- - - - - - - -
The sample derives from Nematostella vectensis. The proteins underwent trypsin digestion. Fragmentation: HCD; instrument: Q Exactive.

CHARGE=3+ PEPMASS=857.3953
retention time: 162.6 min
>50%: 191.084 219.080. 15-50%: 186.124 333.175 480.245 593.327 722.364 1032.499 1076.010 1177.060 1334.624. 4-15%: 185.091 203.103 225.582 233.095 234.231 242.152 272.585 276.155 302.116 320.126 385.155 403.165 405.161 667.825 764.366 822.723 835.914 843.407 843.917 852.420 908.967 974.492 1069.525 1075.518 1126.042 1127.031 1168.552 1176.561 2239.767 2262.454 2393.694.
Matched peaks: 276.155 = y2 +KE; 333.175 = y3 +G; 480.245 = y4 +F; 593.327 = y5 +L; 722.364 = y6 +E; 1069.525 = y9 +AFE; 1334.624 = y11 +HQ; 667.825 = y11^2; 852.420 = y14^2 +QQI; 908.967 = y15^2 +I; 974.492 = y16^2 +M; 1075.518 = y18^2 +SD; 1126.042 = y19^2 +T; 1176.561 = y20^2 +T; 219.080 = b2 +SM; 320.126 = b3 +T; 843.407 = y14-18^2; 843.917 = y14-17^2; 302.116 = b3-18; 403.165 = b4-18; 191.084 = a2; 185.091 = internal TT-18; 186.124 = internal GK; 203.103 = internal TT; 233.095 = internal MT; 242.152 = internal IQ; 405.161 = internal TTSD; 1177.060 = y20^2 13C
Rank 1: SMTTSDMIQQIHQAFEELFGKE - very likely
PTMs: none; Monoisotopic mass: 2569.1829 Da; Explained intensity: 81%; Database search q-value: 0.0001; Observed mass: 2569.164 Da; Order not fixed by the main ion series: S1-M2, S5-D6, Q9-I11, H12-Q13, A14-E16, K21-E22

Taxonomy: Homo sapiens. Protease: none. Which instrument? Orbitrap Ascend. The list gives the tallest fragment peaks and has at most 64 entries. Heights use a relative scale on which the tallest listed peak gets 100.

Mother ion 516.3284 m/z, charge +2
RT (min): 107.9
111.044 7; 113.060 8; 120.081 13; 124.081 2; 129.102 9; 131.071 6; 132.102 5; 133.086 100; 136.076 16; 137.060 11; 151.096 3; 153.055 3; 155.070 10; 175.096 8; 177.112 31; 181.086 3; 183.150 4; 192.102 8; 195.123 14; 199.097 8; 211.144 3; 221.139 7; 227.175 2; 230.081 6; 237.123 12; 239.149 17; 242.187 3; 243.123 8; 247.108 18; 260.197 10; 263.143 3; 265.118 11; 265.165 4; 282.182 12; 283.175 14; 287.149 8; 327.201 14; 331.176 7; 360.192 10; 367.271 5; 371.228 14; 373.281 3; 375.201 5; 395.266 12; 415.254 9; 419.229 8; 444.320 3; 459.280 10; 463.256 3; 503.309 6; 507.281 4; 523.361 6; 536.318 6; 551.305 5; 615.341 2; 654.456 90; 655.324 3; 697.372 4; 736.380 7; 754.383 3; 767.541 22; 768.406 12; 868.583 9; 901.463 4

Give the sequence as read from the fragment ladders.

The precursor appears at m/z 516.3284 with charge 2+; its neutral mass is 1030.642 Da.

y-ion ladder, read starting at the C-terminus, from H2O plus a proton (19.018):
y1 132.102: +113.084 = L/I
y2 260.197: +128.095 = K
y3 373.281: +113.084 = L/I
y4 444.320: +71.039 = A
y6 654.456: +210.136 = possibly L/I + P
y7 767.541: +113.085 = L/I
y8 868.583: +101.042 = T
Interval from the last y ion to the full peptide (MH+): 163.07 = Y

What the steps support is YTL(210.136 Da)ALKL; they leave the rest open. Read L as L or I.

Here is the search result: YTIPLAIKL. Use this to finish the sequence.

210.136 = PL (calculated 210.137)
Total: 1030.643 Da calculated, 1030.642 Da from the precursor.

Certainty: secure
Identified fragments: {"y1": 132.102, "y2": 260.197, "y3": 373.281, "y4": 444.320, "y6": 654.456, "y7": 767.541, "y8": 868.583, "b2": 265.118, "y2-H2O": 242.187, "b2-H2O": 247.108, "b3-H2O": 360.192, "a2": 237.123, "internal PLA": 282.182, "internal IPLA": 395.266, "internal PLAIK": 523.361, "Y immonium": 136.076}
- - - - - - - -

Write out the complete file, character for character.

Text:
The sample derives from Nematostella vectensis. The proteins underwent trypsin digestion. Fragmentation: HCD; instrument: Q Exactive.

CHARGE=3+ PEPMASS=857.3953
retention time: 162.6 min
>50%: 191.084 219.080. 15-50%: 186.124 333.175 480.245 593.327 722.364 1032.499 1076.010 1177.060 1334.624. 4-15%: 185.091 203.103 225.582 233.095 234.231 242.152 272.585 276.155 302.116 320.126 385.155 403.165 405.161 667.825 764.366 822.723 835.914 843.407 843.917 852.420 908.967 974.492 1069.525 1075.518 1126.042 1127.031 1168.552 1176.561 2239.767 2262.454 2393.694.
Matched peaks: 276.155 = y2 +KE; 333.175 = y3 +G; 480.245 = y4 +F; 593.327 = y5 +L; 722.364 = y6 +E; 1069.525 = y9 +AFE; 1334.624 = y11 +HQ; 667.825 = y11^2; 852.420 = y14^2 +QQI; 908.967 = y15^2 +I; 974.492 = y16^2 +M; 1075.518 = y18^2 +SD; 1126.042 = y19^2 +T; 1176.561 = y20^2 +T; 219.080 = b2 +SM; 320.126 = b3 +T; 843.407 = y14-18^2; 843.917 = y14-17^2; 302.116 = b3-18; 403.165 = b4-18; 191.084 = a2; 185.091 = internal TT-18; 186.124 = internal GK; 203.103 = internal TT; 233.095 = internal MT; 242.152 = internal IQ; 405.161 = internal TTSD; 1177.060 = y20^2 13C
Rank 1: SMTTSDMIQQIHQAFEELFGKE - very likely
PTMs: none; Monoisotopic mass: 2569.1829 Da; Explained intensity: 81%; Database search q-value: 0.0001; Observed mass: 2569.164 Da; Order not fixed by the main ion series: S1-M2, S5-D6, Q9-I11, H12-Q13, A14-E16, K21-E22

Taxonomy: Homo sapiens. Protease: none. Which instrument? Orbitrap Ascend. The list gives the tallest fragment peaks and has at most 64 entries. Heights use a relative scale on which the tallest listed peak gets 100.

Mother ion 516.3284 m/z, charge +2
RT (min): 107.9
111.044 7; 113.060 8; 120.081 13; 124.081 2; 129.102 9; 131.071 6; 132.102 5; 133.086 100; 136.076 16; 137.060 11; 151.096 3; 153.055 3; 155.070 10; 175.096 8; 177.112 31; 181.086 3; 183.150 4; 192.102 8; 195.123 14; 199.097 8; 211.144 3; 221.139 7; 227.175 2; 230.081 6; 237.123 12; 239.149 17; 242.187 3; 243.123 8; 247.108 18; 260.197 10; 263.143 3; 265.118 11; 265.165 4; 282.182 12; 283.175 14; 287.149 8; 327.201 14; 331.176 7; 360.192 10; 367.271 5; 371.228 14; 373.281 3; 375.201 5; 395.266 12; 415.254 9; 419.229 8; 444.320 3; 459.280 10; 463.256 3; 503.309 6; 507.281 4; 523.361 6; 536.318 6; 551.305 5; 615.341 2; 654.456 90; 655.324 3; 697.372 4; 736.380 7; 754.383 3; 767.541 22; 768.406 12; 868.583 9; 901.463 4

Give the sequence as read from the fragment ladders.

The precursor appears at m/z 516.3284 with charge 2+; its neutral mass is 1030.642 Da.

y-ion ladder, read starting at the C-terminus, from H2O plus a proton (19.018):
y1 132.102: +113.084 = L/I
y2 260.197: +128.095 = K
y3 373.281: +113.084 = L/I
y4 444.320: +71.039 = A
y6 654.456: +210.136 = possibly L/I + P
y7 767.541: +113.085 = L/I
y8 868.583: +101.042 = T
Interval from the last y ion to the full peptide (MH+): 163.07 = Y

What the steps support is YTL(210.136 Da)ALKL; they leave the rest open. Read L as L or I.

Here is the search result: YTIPLAIKL. Use this to finish the sequence.

210.136 = PL (calculated 210.137)
Total: 1030.643 Da calculated, 1030.642 Da from the precursor.

Certainty: secure
Identified fragments: {"y1": 132.102, "y2": 260.197, "y3": 373.281, "y4": 444.320, "y6": 654.456, "y7": 767.541, "y8": 868.583, "b2": 265.118, "y2-H2O": 242.187, "b2-H2O": 247.108, "b3-H2O": 360.192, "a2": 237.123, "internal PLA": 282.182, "internal IPLA": 395.266, "internal PLAIK": 523.361, "Y immonium": 136.076}